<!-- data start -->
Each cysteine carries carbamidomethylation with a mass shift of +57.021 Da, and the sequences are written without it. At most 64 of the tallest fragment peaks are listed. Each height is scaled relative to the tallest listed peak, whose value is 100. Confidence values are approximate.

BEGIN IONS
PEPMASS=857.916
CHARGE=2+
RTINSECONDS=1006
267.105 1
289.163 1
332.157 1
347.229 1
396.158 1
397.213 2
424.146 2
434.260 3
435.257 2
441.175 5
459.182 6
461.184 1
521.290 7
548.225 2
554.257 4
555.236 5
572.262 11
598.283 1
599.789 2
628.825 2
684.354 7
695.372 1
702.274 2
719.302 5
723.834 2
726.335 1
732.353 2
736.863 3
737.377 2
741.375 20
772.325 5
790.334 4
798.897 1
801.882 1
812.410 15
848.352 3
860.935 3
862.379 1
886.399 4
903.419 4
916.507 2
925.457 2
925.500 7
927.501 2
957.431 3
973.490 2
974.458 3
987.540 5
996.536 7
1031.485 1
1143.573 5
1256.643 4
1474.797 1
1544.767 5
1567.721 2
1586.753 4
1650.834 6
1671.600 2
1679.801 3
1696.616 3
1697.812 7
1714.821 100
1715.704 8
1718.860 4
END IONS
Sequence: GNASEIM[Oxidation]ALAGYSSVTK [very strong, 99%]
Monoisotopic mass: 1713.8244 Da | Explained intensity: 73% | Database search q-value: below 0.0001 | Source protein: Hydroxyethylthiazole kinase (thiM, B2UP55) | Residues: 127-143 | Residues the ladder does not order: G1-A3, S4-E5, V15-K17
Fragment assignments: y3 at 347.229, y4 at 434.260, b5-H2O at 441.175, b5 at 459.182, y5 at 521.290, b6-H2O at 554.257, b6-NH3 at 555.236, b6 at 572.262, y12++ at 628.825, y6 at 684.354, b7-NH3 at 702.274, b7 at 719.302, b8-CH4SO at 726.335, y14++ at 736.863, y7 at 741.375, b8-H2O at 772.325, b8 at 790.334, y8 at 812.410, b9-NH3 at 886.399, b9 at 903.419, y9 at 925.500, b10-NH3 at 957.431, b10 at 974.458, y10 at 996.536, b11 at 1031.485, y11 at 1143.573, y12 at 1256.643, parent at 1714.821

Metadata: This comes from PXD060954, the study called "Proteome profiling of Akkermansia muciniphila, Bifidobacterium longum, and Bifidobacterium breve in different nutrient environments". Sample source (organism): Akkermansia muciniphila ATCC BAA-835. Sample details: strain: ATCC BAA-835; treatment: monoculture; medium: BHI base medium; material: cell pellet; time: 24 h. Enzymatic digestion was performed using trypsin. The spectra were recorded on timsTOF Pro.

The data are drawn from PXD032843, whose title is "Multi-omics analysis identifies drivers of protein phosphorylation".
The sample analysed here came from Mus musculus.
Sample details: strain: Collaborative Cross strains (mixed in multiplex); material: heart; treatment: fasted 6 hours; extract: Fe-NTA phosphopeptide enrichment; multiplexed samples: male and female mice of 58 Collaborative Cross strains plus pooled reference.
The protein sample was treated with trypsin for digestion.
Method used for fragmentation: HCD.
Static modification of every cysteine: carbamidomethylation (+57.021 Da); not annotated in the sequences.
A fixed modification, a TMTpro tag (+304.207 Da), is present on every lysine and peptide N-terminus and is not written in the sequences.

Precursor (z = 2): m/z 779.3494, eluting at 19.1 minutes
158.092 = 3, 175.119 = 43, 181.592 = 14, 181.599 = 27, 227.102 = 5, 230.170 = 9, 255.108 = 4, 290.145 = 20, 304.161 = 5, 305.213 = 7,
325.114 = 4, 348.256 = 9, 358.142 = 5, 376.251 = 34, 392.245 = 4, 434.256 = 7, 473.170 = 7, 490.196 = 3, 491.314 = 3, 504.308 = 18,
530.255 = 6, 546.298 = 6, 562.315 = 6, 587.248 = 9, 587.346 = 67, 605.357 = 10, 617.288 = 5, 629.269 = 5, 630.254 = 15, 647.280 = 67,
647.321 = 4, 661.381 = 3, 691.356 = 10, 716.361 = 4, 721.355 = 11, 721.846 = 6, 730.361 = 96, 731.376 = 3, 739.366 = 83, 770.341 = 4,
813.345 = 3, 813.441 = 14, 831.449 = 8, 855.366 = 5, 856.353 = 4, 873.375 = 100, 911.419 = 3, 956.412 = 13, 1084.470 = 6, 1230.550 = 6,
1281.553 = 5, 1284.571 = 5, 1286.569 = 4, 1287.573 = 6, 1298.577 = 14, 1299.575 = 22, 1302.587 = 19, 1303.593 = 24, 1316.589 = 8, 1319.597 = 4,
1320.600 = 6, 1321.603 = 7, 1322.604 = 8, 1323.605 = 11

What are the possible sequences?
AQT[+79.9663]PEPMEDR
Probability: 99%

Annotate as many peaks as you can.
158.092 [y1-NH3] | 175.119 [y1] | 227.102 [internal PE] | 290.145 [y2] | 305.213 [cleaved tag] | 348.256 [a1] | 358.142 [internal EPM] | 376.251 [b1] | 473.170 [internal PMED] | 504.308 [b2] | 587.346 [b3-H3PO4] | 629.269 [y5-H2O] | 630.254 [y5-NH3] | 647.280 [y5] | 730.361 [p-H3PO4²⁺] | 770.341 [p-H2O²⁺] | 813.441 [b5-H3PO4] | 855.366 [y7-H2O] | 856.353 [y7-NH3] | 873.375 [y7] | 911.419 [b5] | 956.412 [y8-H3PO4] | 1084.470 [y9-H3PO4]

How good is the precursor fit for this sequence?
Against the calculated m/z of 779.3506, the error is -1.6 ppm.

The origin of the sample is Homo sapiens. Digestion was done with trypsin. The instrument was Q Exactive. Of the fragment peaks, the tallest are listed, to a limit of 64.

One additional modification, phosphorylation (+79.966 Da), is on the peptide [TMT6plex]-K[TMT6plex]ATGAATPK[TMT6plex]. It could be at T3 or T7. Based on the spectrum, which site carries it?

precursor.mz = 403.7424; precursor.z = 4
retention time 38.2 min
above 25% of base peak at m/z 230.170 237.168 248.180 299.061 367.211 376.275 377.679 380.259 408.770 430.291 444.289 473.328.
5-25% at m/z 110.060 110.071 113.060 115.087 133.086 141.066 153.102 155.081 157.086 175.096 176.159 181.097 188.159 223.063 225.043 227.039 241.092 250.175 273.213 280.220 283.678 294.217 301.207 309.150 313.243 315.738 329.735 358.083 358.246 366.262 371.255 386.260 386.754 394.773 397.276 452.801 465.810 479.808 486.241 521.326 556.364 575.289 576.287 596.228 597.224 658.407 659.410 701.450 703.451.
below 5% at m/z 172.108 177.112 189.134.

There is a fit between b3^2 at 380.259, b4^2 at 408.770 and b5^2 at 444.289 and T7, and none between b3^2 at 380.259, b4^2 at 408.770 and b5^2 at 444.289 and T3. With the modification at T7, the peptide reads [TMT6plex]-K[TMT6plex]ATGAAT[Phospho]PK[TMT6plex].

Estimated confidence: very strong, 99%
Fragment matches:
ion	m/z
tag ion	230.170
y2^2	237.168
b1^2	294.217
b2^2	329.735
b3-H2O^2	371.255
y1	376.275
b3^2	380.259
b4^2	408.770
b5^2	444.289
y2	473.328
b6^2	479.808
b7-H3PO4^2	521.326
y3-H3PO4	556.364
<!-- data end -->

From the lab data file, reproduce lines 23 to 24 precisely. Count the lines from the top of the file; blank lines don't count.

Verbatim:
598.283 1
599.789 2